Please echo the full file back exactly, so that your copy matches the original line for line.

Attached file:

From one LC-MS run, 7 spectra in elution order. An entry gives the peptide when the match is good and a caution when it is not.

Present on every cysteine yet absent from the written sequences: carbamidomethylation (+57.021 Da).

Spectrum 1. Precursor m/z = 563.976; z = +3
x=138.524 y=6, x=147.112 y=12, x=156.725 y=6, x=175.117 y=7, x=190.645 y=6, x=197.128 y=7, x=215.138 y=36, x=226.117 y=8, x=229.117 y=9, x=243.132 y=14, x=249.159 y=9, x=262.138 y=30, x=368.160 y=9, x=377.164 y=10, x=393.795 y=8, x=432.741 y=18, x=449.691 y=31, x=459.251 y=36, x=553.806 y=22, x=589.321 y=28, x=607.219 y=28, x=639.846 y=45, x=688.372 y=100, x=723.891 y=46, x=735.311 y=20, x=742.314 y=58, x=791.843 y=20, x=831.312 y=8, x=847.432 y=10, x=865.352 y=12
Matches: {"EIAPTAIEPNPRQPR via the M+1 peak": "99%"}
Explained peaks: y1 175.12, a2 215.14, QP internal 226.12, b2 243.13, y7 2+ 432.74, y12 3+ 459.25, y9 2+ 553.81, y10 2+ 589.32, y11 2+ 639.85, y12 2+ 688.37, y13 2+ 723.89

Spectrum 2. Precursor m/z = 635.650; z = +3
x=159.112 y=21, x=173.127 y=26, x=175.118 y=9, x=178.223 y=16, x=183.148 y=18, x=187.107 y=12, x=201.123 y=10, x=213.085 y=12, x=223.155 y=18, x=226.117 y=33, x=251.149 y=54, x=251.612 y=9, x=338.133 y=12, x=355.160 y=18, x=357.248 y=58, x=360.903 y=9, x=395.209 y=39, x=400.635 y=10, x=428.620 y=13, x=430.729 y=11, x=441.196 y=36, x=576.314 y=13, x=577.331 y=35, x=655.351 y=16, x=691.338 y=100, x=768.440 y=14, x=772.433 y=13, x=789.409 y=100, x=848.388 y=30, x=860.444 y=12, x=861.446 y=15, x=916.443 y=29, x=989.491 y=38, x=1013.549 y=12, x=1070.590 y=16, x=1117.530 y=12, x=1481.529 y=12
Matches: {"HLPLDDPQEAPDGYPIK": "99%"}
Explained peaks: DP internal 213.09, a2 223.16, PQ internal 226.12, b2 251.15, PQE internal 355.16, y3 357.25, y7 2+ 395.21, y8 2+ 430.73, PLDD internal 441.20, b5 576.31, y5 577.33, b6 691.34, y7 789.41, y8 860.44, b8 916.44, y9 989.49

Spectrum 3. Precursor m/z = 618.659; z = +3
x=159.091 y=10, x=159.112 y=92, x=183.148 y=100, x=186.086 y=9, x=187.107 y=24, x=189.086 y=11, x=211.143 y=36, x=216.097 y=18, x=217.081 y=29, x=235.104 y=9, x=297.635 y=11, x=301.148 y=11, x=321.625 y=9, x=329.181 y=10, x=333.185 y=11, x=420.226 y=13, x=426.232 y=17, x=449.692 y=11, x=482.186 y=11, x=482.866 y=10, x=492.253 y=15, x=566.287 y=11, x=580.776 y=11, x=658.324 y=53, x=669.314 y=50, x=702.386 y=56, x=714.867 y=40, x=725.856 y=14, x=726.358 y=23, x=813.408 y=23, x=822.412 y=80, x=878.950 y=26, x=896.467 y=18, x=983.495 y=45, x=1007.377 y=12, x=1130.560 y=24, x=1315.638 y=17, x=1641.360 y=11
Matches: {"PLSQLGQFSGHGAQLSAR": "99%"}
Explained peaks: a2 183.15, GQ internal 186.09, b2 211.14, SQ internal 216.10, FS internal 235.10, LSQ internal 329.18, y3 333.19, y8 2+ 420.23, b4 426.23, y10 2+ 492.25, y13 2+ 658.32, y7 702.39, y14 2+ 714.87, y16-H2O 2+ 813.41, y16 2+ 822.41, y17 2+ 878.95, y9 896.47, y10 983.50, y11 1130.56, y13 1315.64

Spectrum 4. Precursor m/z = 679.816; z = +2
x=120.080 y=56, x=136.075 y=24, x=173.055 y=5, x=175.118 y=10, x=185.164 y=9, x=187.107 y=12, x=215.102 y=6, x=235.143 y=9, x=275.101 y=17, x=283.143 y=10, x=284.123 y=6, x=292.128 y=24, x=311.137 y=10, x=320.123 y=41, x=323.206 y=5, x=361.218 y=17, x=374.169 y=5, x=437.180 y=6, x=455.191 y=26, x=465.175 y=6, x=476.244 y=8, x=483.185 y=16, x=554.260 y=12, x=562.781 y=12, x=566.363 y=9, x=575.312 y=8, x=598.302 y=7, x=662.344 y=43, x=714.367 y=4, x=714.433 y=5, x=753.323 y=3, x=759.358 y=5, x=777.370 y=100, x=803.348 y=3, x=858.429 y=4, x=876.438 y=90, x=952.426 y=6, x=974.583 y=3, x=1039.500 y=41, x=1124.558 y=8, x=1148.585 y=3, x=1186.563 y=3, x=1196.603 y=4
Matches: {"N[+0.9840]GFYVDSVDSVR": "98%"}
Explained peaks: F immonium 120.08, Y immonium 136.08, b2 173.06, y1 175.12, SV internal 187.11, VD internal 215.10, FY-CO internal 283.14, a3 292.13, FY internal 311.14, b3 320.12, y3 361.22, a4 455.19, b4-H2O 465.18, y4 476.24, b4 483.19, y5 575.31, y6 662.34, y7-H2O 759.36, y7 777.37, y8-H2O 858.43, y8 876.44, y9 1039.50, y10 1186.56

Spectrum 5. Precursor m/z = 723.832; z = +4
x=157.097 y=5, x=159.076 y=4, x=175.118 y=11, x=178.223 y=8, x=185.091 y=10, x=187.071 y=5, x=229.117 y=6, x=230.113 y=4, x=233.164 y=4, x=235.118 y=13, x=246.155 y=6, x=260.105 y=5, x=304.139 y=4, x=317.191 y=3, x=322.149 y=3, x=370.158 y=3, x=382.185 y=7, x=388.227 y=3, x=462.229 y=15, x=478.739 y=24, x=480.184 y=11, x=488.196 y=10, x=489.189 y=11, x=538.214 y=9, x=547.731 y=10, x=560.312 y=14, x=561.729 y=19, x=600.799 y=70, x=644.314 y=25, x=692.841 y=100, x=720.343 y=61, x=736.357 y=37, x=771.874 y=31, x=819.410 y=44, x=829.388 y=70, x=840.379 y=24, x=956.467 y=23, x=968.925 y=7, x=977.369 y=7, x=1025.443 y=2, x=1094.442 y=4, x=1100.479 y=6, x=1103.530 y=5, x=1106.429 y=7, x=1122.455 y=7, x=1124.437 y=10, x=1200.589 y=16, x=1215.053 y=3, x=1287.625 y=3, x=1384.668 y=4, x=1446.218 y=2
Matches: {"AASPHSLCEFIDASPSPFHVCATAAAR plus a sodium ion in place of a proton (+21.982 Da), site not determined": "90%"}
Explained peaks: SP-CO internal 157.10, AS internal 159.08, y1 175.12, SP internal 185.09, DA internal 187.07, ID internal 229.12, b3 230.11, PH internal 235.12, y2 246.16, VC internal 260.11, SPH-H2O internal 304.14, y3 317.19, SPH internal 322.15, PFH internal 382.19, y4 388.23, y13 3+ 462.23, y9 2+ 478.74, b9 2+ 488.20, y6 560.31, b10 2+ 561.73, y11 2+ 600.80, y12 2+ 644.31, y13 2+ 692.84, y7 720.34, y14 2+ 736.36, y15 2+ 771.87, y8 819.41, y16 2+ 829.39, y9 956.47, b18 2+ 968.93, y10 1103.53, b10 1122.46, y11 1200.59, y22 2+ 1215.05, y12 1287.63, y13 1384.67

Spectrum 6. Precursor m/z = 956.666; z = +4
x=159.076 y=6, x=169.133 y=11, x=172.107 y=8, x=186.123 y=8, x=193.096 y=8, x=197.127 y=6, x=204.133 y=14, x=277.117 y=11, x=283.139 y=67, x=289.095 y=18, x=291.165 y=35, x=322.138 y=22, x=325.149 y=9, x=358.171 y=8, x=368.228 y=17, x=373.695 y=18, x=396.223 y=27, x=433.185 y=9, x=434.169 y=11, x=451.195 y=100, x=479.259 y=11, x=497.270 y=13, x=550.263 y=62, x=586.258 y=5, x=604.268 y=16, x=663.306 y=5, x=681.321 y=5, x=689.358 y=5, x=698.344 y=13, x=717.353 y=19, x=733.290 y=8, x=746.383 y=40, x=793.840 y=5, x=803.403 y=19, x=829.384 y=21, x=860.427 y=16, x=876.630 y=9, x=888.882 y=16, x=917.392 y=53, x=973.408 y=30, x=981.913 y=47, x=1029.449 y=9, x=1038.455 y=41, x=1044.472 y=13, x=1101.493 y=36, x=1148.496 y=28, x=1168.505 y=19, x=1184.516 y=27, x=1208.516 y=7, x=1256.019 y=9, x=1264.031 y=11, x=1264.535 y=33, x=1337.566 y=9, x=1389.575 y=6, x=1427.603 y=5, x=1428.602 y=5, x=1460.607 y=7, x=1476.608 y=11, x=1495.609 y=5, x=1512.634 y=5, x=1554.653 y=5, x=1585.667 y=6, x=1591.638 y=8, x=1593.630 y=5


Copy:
From one LC-MS run, 7 spectra in elution order. An entry gives the peptide when the match is good and a caution when it is not.

Present on every cysteine yet absent from the written sequences: carbamidomethylation (+57.021 Da).

Spectrum 1. Precursor m/z = 563.976; z = +3
x=138.524 y=6, x=147.112 y=12, x=156.725 y=6, x=175.117 y=7, x=190.645 y=6, x=197.128 y=7, x=215.138 y=36, x=226.117 y=8, x=229.117 y=9, x=243.132 y=14, x=249.159 y=9, x=262.138 y=30, x=368.160 y=9, x=377.164 y=10, x=393.795 y=8, x=432.741 y=18, x=449.691 y=31, x=459.251 y=36, x=553.806 y=22, x=589.321 y=28, x=607.219 y=28, x=639.846 y=45, x=688.372 y=100, x=723.891 y=46, x=735.311 y=20, x=742.314 y=58, x=791.843 y=20, x=831.312 y=8, x=847.432 y=10, x=865.352 y=12
Matches: {"EIAPTAIEPNPRQPR via the M+1 peak": "99%"}
Explained peaks: y1 175.12, a2 215.14, QP internal 226.12, b2 243.13, y7 2+ 432.74, y12 3+ 459.25, y9 2+ 553.81, y10 2+ 589.32, y11 2+ 639.85, y12 2+ 688.37, y13 2+ 723.89

Spectrum 2. Precursor m/z = 635.650; z = +3
x=159.112 y=21, x=173.127 y=26, x=175.118 y=9, x=178.223 y=16, x=183.148 y=18, x=187.107 y=12, x=201.123 y=10, x=213.085 y=12, x=223.155 y=18, x=226.117 y=33, x=251.149 y=54, x=251.612 y=9, x=338.133 y=12, x=355.160 y=18, x=357.248 y=58, x=360.903 y=9, x=395.209 y=39, x=400.635 y=10, x=428.620 y=13, x=430.729 y=11, x=441.196 y=36, x=576.314 y=13, x=577.331 y=35, x=655.351 y=16, x=691.338 y=100, x=768.440 y=14, x=772.433 y=13, x=789.409 y=100, x=848.388 y=30, x=860.444 y=12, x=861.446 y=15, x=916.443 y=29, x=989.491 y=38, x=1013.549 y=12, x=1070.590 y=16, x=1117.530 y=12, x=1481.529 y=12
Matches: {"HLPLDDPQEAPDGYPIK": "99%"}
Explained peaks: DP internal 213.09, a2 223.16, PQ internal 226.12, b2 251.15, PQE internal 355.16, y3 357.25, y7 2+ 395.21, y8 2+ 430.73, PLDD internal 441.20, b5 576.31, y5 577.33, b6 691.34, y7 789.41, y8 860.44, b8 916.44, y9 989.49

Spectrum 3. Precursor m/z = 618.659; z = +3
x=159.091 y=10, x=159.112 y=92, x=183.148 y=100, x=186.086 y=9, x=187.107 y=24, x=189.086 y=11, x=211.143 y=36, x=216.097 y=18, x=217.081 y=29, x=235.104 y=9, x=297.635 y=11, x=301.148 y=11, x=321.625 y=9, x=329.181 y=10, x=333.185 y=11, x=420.226 y=13, x=426.232 y=17, x=449.692 y=11, x=482.186 y=11, x=482.866 y=10, x=492.253 y=15, x=566.287 y=11, x=580.776 y=11, x=658.324 y=53, x=669.314 y=50, x=702.386 y=56, x=714.867 y=40, x=725.856 y=14, x=726.358 y=23, x=813.408 y=23, x=822.412 y=80, x=878.950 y=26, x=896.467 y=18, x=983.495 y=45, x=1007.377 y=12, x=1130.560 y=24, x=1315.638 y=17, x=1641.360 y=11
Matches: {"PLSQLGQFSGHGAQLSAR": "99%"}
Explained peaks: a2 183.15, GQ internal 186.09, b2 211.14, SQ internal 216.10, FS internal 235.10, LSQ internal 329.18, y3 333.19, y8 2+ 420.23, b4 426.23, y10 2+ 492.25, y13 2+ 658.32, y7 702.39, y14 2+ 714.87, y16-H2O 2+ 813.41, y16 2+ 822.41, y17 2+ 878.95, y9 896.47, y10 983.50, y11 1130.56, y13 1315.64

Spectrum 4. Precursor m/z = 679.816; z = +2
x=120.080 y=56, x=136.075 y=24, x=173.055 y=5, x=175.118 y=10, x=185.164 y=9, x=187.107 y=12, x=215.102 y=6, x=235.143 y=9, x=275.101 y=17, x=283.143 y=10, x=284.123 y=6, x=292.128 y=24, x=311.137 y=10, x=320.123 y=41, x=323.206 y=5, x=361.218 y=17, x=374.169 y=5, x=437.180 y=6, x=455.191 y=26, x=465.175 y=6, x=476.244 y=8, x=483.185 y=16, x=554.260 y=12, x=562.781 y=12, x=566.363 y=9, x=575.312 y=8, x=598.302 y=7, x=662.344 y=43, x=714.367 y=4, x=714.433 y=5, x=753.323 y=3, x=759.358 y=5, x=777.370 y=100, x=803.348 y=3, x=858.429 y=4, x=876.438 y=90, x=952.426 y=6, x=974.583 y=3, x=1039.500 y=41, x=1124.558 y=8, x=1148.585 y=3, x=1186.563 y=3, x=1196.603 y=4
Matches: {"N[+0.9840]GFYVDSVDSVR": "98%"}
Explained peaks: F immonium 120.08, Y immonium 136.08, b2 173.06, y1 175.12, SV internal 187.11, VD internal 215.10, FY-CO internal 283.14, a3 292.13, FY internal 311.14, b3 320.12, y3 361.22, a4 455.19, b4-H2O 465.18, y4 476.24, b4 483.19, y5 575.31, y6 662.34, y7-H2O 759.36, y7 777.37, y8-H2O 858.43, y8 876.44, y9 1039.50, y10 1186.56

Spectrum 5. Precursor m/z = 723.832; z = +4
x=157.097 y=5, x=159.076 y=4, x=175.118 y=11, x=178.223 y=8, x=185.091 y=10, x=187.071 y=5, x=229.117 y=6, x=230.113 y=4, x=233.164 y=4, x=235.118 y=13, x=246.155 y=6, x=260.105 y=5, x=304.139 y=4, x=317.191 y=3, x=322.149 y=3, x=370.158 y=3, x=382.185 y=7, x=388.227 y=3, x=462.229 y=15, x=478.739 y=24, x=480.184 y=11, x=488.196 y=10, x=489.189 y=11, x=538.214 y=9, x=547.731 y=10, x=560.312 y=14, x=561.729 y=19, x=600.799 y=70, x=644.314 y=25, x=692.841 y=100, x=720.343 y=61, x=736.357 y=37, x=771.874 y=31, x=819.410 y=44, x=829.388 y=70, x=840.379 y=24, x=956.467 y=23, x=968.925 y=7, x=977.369 y=7, x=1025.443 y=2, x=1094.442 y=4, x=1100.479 y=6, x=1103.530 y=5, x=1106.429 y=7, x=1122.455 y=7, x=1124.437 y=10, x=1200.589 y=16, x=1215.053 y=3, x=1287.625 y=3, x=1384.668 y=4, x=1446.218 y=2
Matches: {"AASPHSLCEFIDASPSPFHVCATAAAR plus a sodium ion in place of a proton (+21.982 Da), site not determined": "90%"}
Explained peaks: SP-CO internal 157.10, AS internal 159.08, y1 175.12, SP internal 185.09, DA internal 187.07, ID internal 229.12, b3 230.11, PH internal 235.12, y2 246.16, VC internal 260.11, SPH-H2O internal 304.14, y3 317.19, SPH internal 322.15, PFH internal 382.19, y4 388.23, y13 3+ 462.23, y9 2+ 478.74, b9 2+ 488.20, y6 560.31, b10 2+ 561.73, y11 2+ 600.80, y12 2+ 644.31, y13 2+ 692.84, y7 720.34, y14 2+ 736.36, y15 2+ 771.87, y8 819.41, y16 2+ 829.39, y9 956.47, b18 2+ 968.93, y10 1103.53, b10 1122.46, y11 1200.59, y22 2+ 1215.05, y12 1287.63, y13 1384.67

Spectrum 6. Precursor m/z = 956.666; z = +4
x=159.076 y=6, x=169.133 y=11, x=172.107 y=8, x=186.123 y=8, x=193.096 y=8, x=197.127 y=6, x=204.133 y=14, x=277.117 y=11, x=283.139 y=67, x=289.095 y=18, x=291.165 y=35, x=322.138 y=22, x=325.149 y=9, x=358.171 y=8, x=368.228 y=17, x=373.695 y=18, x=396.223 y=27, x=433.185 y=9, x=434.169 y=11, x=451.195 y=100, x=479.259 y=11, x=497.270 y=13, x=550.263 y=62, x=586.258 y=5, x=604.268 y=16, x=663.306 y=5, x=681.321 y=5, x=689.358 y=5, x=698.344 y=13, x=717.353 y=19, x=733.290 y=8, x=746.383 y=40, x=793.840 y=5, x=803.403 y=19, x=829.384 y=21, x=860.427 y=16, x=876.630 y=9, x=888.882 y=16, x=917.392 y=53, x=973.408 y=30, x=981.913 y=47, x=1029.449 y=9, x=1038.455 y=41, x=1044.472 y=13, x=1101.493 y=36, x=1148.496 y=28, x=1168.505 y=19, x=1184.516 y=27, x=1208.516 y=7, x=1256.019 y=9, x=1264.031 y=11, x=1264.535 y=33, x=1337.566 y=9, x=1389.575 y=6, x=1427.603 y=5, x=1428.602 y=5, x=1460.607 y=7, x=1476.608 y=11, x=1495.609 y=5, x=1512.634 y=5, x=1554.653 y=5, x=1585.667 y=6, x=1591.638 y=8, x=1593.630 y=5